[The following is a guest post from Dr. Kimberly Kirner. Dr. Kirner is a cultural anthropologist specializing in applied cognitive anthropology, working on issues in political ecology and ethnoecology, medical anthropology, and the anthropology of religion. She is interested in understanding the relationships between cognition, emotion, and decision-making; the construction of identity, place, and community; and the way cultural knowledge systems interact with policy and large-scale systems to impact human behavior. Her research has focused on the political ecology of the American West and the medical anthropology of minority religious traditions in the United States. In addition to Dr. Kirner’s academic work, she has worked as an applied anthropologist in program design, evaluation, and fund development.]
Some of you know me as the cultural anthropologist who began the Pagan Health Survey Project, which collected responses a large dataset from Pagans across the United States in 2010 and 2012. I’d like to take this opportunity to update you all on the Pagan Health Survey project and a new study that I’d love you to participate in: the Pagan Practice Project.
The Pagan Practice Project: Pagan Identity, Spiritual Practice, and Sustainability
As an environmental and medical anthropologist, I became interested in potential connections between Pagan traditions and sustainable actions people may take. There is a body of literature on indigenous animist traditions (the traditions of Native peoples that believe the natural world is full of spirits) that suggests that nature-centered or earth-based spiritual traditions better motivate people to act sustainably – consuming less, considering the local ecosystem when making decisions, being interested in learning about one’s local environment, and so forth. At the same time as I’ve been contemplating these theories about links between spirituality and sustainability, there have been many discussions in the Pagan blogosphere this year about what it means to be Pagan. Are Pagan traditions deity-focused, earth-based, nature-centered, something else, or some combination of these? How do people understand their identity as a Pagan (or Heathen, or other related group)? What is the focus of various traditions’ beliefs and practices, both in solitary and group settings, and how significant is a focus on the natural world and non-human beings like animals, trees, and elementals?
I felt that collecting a large amount of survey data on these topics may help to illuminate these issues and help us better understand trends in individual traditions and Paganism as a whole. To this end, I would love you to participate in the Pagan Practice Survey at www.surveymonkey.com/s/paganpractice. It’s a chance for your voice to enter the conversation, even if you don’t blog about it! While this survey doesn’t have any implications for gaining us more rights and understanding from the mainstream cultural world, it may help us better understand ourselves, our identities, and how much Pagan traditions are focused on sustainability – and that can contribute in a unique way to the conversation our community is having about what Paganism is. It will also result in papers that could be used to help us explain to the non-Pagan world who we are, what we believe, and what we do.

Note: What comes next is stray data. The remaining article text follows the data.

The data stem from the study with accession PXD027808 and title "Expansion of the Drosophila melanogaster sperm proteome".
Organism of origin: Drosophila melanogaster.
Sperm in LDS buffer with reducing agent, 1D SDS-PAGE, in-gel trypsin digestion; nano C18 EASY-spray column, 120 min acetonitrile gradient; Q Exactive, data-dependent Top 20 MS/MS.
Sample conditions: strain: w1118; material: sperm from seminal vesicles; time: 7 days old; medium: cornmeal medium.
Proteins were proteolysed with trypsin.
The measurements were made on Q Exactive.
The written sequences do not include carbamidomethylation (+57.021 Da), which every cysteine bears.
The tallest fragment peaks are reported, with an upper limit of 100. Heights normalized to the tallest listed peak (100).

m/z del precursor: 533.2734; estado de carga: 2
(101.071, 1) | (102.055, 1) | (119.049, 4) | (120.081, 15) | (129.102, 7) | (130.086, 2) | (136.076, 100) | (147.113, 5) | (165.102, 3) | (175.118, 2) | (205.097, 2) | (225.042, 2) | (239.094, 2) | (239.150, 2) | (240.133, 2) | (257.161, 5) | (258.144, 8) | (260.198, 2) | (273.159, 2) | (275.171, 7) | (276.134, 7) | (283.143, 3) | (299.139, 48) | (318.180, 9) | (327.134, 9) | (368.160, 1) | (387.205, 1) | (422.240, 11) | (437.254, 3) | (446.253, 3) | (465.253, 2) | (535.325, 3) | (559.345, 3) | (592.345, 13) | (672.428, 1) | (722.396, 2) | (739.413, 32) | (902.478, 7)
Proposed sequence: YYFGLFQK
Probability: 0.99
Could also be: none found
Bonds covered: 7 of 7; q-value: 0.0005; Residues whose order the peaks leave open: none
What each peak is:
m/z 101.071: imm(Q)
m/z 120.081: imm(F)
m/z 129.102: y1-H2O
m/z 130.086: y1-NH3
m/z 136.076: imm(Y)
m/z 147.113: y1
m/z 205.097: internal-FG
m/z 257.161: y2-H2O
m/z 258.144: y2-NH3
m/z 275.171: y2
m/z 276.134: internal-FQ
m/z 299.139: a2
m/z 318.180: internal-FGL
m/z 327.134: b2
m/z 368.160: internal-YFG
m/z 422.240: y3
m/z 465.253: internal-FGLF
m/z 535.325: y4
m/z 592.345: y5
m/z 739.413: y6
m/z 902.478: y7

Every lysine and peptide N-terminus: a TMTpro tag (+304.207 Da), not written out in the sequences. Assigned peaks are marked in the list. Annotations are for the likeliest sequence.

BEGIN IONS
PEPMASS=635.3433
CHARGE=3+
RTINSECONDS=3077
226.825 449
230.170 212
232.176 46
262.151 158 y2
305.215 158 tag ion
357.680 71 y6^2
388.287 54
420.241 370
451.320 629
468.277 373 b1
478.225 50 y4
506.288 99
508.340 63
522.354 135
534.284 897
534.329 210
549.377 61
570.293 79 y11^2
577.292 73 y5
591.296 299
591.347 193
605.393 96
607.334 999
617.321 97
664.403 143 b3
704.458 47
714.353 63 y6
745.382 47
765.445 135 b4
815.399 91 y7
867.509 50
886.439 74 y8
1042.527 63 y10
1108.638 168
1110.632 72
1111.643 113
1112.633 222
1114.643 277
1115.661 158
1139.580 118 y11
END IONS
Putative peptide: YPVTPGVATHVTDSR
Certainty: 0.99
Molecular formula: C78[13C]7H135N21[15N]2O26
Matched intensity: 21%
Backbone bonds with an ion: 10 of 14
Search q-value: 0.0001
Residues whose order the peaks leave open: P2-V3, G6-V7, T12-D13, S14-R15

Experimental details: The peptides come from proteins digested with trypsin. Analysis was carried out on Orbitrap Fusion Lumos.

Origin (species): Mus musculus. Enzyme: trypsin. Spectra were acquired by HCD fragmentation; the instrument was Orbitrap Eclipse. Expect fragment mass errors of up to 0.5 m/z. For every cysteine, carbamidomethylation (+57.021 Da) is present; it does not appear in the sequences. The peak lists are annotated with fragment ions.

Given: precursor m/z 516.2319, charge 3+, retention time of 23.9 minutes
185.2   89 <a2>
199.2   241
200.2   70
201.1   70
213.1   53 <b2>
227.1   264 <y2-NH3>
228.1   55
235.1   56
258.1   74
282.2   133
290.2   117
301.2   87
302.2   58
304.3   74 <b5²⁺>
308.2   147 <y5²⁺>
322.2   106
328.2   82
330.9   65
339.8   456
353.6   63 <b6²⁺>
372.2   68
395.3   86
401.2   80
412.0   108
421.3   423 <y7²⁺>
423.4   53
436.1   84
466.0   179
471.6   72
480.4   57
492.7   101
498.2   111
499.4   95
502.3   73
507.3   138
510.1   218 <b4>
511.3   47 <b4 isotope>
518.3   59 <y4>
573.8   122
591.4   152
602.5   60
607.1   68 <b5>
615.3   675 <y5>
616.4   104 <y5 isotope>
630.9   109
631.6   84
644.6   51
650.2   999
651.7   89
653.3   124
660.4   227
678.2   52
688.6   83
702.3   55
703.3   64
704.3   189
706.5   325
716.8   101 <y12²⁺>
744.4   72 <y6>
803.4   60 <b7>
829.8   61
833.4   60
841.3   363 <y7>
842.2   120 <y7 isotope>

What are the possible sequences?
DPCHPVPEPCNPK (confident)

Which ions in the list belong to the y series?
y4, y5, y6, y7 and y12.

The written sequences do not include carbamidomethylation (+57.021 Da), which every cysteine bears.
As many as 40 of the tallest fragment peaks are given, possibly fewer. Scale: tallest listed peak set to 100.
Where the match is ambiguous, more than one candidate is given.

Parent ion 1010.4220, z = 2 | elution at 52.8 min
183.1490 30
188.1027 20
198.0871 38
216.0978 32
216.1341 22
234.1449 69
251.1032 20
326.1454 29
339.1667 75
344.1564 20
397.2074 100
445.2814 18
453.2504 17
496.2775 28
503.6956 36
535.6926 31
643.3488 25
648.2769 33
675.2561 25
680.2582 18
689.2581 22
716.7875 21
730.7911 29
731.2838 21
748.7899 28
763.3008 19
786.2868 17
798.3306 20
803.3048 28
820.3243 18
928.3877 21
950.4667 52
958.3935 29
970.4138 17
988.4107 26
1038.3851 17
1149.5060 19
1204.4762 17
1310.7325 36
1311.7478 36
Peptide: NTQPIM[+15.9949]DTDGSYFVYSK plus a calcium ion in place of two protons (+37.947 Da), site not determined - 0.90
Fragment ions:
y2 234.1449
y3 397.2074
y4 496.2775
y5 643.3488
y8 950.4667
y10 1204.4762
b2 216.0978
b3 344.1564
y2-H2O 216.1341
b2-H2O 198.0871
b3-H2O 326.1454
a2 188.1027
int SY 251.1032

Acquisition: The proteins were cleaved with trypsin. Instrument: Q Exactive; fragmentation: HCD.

Update on the Pagan Health Survey Project
The Pagan Health Survey went wonderfully this year – we collected over 1800 responses and are now in the midst of analyzing and writing! I have received a small grant from California State University Northridge to have a graduate student intern help me analyze the remaining data and compile a public-friendly report on both datasets that should be released in December (I’ll provide a link through the Wild Hunt). I anticipate three academic articles being released in the next year based on the project, which I hope will be of use to both Pagan Studies scholars and to the health care community.
The 2010 results were presented at the American Public Health Association meeting in 2010, the Current Conference on Pagan Studies in 2011 and 2012, and the Society for Anthropological Sciences meeting in 2012. Some initial results from the 2013 survey were presented at the Current Conference on Pagan Studies 2013. Copies of these papers and PowerPoint slides (with graphs of the data) are available by request. A recently graduated Master’s student at CSUN, Charlotte Turvey, has also used the data in her thesis on creative adjustments Pagans make in 12-step programs (which are Christian-focused), which was also presented at the Current Conference on Pagan Studies 2013. Pagan Studies scholars can, by request, query the datasets for their own research. Finally, as a result of the project, the Association of Pagan Therapists was founded by Los Angeles area Pagan therapists (of course!), which provides Pagan-friendly referrals and allows Pagan therapists to discuss relevant topics. There has also been discussion of the formation of an association or group for health care practitioners and biomedical researchers. I’m so pleased that this project has garnered support from both the Pagan community and my university, and is beginning to deliver results!
If you have any inquiries, you can contact me via email.
Thanks to everyone who has participated – I hope the new Pagan Practice Project also proves fruitful to Pagan Studies and the Pagan community.
Kimberly Kirner, PhD
California State University, Northridge
Department of Anthropology